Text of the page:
Over the past few weeks I’ve been doing my best to get a head start on learning some Japanese for our upcoming move. Ordinarily, I wouldn’t really get started quite so early (after all, we’re not moving until August), but I am a little bit nervous about not being able to read anything in Japanese right when we arrive. And, given the fact that I’ve shown basically no aptitude for picking up Thai over the past three years, I figured a super-early head start might be a good idea.
So, during the last week of our semester break, I opened up one of my Christmas presents: a set of flashcards. Though I was wary about this “old school” method of learning the Japanese characters, they were a gift from my husband, so I wanted to at least give it a shot. Amazingly (and so completely unexpectedly), I basically learned the simplest set of characters, katakana, in one afternoon, and then, on the next day, I learned the entire second set of characters, hiragana.
As I mentioned above, I am certainly no expert at languages, so this was quite a pleasant surprise. I definitely did not expect to be able to read the syllabic alphabets in a weekend. And, clearly, neither did Alex, since he began eyeing me with suspicion and perhaps a touch of wonder as if he was wondering who this genius was, and what she’d done with his wife.
If I had been handed a list of all these characters without any context except their meaning, and told to memorize them, I’d have given up after five or ten. So what made the task of quickly memorizing over a hundred completely unknown symbols so easy?
I think the most important factor in the flashcards’ success was the links they encouraged my brain to build between these new characters and pictures of things I recognized – my prior visual knowledge. Each flashcard has a single character paired with a cartoon picture that represents that character. The cartoon pictures usually echo the shape of their character as well as hint at the sound the character makes (you can see ki as a picture of a key above).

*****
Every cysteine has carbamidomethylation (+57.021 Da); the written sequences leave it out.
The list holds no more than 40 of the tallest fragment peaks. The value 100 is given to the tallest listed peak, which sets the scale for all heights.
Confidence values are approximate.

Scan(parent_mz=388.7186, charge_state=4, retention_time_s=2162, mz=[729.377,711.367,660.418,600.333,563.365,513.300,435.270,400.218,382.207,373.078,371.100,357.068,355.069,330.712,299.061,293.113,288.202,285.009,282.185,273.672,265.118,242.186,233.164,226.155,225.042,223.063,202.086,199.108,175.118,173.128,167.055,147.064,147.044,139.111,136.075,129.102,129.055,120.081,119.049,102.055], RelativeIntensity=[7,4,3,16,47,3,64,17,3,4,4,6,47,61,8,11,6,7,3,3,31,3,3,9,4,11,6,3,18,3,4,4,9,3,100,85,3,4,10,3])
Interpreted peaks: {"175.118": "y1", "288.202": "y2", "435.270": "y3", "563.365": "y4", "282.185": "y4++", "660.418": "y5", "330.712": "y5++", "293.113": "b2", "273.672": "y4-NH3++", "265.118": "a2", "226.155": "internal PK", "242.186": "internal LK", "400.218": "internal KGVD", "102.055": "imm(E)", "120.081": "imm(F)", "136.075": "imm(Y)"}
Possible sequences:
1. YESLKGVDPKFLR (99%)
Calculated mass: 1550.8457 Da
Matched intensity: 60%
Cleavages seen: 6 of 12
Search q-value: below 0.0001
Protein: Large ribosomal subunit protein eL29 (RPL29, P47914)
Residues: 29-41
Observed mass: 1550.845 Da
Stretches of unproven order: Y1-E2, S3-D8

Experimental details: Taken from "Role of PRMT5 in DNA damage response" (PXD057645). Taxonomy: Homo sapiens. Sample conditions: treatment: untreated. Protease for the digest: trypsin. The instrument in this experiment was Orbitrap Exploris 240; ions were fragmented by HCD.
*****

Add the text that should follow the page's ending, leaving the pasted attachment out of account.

This kind of mnemonic device is something we’re all familiar with (“K for Kangaroo” with the animal posing in the shape of the letter, etc.), but this experience really highlighted the difference that these mental anchors can make. With the pictures, I learned over 100 characters in a very short time – and without them, I probably wouldn’t have managed a tenth as many.
Another factor was probably the speaking, the reinforcement that the flash cards encouraged between the visual form of the characters and their sound. We were constantly repeating the sounds as I looked at the pictures, and together they stuck in my head. Needless to say, simply staring quietly at a list of characters would have been a much less effective learning method for me.
Similarly, flashcards have a primitive interactivity that makes them different from looking at a page, and a little bit more like a game. There is a challenging task – guessing the identity of the character on each card before flipping them over – and the random element that shuffling the cards adds, the moment of uncertainty between the guess and the moment the card’s turned over – I think all of these mildly game-like elements helped the process succeed.